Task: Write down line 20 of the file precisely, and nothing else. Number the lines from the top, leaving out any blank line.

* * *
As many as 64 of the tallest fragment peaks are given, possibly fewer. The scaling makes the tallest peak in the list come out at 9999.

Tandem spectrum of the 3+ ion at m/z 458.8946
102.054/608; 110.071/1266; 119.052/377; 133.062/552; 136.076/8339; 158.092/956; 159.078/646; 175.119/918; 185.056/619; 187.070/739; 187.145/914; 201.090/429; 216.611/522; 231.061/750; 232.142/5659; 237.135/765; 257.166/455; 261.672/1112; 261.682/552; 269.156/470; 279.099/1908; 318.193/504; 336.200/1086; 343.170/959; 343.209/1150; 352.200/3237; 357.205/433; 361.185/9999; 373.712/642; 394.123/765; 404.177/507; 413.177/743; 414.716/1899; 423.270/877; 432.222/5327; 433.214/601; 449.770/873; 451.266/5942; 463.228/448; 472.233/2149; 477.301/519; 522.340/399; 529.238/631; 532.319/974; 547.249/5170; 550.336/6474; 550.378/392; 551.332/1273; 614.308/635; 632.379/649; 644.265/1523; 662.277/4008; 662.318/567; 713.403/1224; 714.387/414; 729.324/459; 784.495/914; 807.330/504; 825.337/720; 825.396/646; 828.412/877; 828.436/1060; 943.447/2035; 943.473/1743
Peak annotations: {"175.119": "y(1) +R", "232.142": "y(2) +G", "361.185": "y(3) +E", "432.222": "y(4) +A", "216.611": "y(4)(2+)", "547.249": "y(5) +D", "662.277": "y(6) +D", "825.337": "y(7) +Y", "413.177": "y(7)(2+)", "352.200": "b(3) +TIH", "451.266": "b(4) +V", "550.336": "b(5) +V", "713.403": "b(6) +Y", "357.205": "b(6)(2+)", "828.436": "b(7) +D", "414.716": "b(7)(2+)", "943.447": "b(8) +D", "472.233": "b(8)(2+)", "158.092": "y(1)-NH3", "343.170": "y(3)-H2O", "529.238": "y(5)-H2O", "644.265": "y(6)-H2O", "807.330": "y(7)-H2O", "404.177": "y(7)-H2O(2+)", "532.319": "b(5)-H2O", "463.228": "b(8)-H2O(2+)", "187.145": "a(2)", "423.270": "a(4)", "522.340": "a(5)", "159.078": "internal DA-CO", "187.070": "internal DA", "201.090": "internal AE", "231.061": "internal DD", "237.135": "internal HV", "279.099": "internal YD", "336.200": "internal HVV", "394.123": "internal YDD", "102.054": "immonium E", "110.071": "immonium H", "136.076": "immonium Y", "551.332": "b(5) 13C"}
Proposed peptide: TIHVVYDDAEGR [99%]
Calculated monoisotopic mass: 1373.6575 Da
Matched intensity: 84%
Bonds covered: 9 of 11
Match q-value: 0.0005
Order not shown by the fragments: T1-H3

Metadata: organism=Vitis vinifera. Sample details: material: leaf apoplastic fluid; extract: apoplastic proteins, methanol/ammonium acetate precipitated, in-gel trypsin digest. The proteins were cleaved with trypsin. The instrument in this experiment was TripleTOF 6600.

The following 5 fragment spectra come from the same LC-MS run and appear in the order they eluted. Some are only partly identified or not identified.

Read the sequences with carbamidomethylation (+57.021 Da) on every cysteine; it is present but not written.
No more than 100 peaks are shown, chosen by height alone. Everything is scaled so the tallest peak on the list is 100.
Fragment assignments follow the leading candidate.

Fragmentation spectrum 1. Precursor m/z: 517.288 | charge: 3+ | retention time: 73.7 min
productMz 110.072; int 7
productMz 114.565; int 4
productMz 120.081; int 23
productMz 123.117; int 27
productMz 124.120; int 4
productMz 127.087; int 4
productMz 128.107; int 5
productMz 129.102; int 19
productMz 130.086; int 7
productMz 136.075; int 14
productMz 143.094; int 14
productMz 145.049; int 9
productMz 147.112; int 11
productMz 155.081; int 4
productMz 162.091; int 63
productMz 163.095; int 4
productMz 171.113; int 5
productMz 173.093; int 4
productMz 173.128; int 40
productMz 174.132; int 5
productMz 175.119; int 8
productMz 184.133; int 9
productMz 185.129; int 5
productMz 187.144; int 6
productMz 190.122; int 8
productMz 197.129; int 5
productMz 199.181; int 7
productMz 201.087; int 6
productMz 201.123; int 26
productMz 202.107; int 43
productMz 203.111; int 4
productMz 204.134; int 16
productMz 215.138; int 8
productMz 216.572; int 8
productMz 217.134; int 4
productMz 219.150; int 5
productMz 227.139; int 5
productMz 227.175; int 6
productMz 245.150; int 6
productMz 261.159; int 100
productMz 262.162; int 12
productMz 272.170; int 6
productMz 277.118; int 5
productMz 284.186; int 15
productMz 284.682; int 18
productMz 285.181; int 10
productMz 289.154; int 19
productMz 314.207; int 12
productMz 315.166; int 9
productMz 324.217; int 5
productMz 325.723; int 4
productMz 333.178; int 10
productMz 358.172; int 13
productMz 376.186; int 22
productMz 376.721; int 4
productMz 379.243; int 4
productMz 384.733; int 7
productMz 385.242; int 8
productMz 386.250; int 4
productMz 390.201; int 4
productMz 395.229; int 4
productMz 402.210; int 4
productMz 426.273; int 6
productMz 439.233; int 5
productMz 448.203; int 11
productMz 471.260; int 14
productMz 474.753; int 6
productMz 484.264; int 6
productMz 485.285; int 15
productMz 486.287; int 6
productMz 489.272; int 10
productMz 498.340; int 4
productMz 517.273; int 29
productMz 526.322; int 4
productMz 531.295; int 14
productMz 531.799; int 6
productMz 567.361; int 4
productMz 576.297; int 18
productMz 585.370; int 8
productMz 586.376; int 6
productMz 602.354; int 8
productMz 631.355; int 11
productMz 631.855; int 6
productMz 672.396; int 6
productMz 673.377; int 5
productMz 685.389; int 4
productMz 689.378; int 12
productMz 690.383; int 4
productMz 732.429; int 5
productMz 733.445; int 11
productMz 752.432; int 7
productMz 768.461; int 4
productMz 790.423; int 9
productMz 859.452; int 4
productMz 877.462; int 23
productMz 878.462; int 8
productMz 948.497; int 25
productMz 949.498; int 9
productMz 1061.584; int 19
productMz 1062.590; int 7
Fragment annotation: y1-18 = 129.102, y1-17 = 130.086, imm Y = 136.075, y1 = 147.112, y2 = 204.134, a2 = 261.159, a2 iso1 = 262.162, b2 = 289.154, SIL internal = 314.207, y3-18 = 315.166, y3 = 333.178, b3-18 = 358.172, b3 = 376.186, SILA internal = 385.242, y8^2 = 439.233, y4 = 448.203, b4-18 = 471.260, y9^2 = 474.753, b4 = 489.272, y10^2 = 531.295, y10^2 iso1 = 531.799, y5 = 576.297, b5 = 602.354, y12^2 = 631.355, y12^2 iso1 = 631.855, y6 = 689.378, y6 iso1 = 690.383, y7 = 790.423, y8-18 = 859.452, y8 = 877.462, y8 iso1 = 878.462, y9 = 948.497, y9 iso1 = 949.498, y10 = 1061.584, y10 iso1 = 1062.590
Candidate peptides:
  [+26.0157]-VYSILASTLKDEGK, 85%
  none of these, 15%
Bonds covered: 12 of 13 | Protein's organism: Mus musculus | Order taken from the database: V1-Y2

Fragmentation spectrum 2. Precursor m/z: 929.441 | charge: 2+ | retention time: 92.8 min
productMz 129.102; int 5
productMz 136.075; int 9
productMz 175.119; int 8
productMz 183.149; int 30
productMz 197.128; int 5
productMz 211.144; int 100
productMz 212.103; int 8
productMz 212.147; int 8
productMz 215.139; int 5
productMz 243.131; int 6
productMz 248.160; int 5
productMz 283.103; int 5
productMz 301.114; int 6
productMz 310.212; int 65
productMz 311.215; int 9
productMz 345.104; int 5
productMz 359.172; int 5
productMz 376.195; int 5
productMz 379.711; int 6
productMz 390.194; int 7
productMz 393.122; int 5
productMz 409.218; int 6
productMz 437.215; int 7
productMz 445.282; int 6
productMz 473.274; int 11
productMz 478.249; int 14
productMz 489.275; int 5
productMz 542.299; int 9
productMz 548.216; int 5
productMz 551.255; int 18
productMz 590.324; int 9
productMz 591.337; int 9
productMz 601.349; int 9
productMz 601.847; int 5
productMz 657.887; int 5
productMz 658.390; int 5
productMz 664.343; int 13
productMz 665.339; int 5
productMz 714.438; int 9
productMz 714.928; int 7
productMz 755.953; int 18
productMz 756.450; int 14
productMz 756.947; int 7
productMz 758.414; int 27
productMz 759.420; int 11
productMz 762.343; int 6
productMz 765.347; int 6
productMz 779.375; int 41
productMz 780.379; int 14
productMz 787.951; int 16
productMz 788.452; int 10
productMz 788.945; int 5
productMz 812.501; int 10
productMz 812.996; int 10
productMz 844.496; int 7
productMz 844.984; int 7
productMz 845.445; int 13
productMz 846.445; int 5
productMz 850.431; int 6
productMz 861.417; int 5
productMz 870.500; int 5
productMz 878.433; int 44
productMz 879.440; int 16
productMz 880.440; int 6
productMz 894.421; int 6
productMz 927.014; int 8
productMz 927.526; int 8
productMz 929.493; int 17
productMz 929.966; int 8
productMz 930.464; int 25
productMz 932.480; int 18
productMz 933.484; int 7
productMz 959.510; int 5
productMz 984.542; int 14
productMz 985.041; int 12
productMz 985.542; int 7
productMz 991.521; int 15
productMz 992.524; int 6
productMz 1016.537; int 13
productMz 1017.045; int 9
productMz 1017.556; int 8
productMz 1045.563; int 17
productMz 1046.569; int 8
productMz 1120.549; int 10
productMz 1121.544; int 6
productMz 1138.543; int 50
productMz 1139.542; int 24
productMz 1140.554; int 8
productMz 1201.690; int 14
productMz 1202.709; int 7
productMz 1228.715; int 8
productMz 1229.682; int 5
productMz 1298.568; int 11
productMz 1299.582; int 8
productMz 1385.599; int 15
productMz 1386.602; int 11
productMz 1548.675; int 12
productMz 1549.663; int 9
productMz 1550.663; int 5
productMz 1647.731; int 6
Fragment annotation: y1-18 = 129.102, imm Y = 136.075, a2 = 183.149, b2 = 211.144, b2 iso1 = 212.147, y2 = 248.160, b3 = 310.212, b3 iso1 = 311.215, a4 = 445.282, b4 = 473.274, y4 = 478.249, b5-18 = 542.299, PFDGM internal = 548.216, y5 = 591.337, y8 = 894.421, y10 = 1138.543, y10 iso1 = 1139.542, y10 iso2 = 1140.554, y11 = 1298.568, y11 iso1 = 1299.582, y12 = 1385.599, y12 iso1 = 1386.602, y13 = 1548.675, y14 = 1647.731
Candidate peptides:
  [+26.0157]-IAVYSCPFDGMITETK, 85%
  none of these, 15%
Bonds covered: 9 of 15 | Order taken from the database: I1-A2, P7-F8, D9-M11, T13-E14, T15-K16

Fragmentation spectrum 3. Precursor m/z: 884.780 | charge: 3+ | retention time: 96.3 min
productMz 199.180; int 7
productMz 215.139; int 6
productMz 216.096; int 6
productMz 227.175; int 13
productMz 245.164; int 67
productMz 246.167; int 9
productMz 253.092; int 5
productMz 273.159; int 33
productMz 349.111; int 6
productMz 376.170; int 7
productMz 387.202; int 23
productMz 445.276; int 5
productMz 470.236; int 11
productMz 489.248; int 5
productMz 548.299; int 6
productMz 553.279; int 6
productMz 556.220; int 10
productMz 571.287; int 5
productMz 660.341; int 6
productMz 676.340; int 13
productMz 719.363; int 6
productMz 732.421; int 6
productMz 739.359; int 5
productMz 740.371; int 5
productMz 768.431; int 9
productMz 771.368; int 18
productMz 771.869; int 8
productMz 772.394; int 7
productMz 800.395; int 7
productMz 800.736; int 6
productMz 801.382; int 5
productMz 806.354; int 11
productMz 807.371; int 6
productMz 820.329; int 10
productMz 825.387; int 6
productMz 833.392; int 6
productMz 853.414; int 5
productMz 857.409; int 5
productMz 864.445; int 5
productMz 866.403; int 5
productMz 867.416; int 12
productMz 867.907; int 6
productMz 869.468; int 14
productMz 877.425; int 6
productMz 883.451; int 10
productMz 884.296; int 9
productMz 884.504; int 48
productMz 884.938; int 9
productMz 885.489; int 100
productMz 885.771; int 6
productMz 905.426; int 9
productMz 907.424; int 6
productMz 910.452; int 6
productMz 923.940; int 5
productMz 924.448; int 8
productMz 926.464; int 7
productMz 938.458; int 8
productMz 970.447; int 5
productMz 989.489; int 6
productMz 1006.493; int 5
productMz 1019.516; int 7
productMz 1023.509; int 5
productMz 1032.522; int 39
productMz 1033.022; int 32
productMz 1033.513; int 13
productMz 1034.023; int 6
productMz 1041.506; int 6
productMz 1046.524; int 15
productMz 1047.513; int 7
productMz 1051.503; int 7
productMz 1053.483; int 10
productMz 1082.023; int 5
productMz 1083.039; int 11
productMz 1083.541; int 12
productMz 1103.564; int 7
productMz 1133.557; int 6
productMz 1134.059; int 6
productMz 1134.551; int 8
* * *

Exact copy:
productMz 123.117; int 27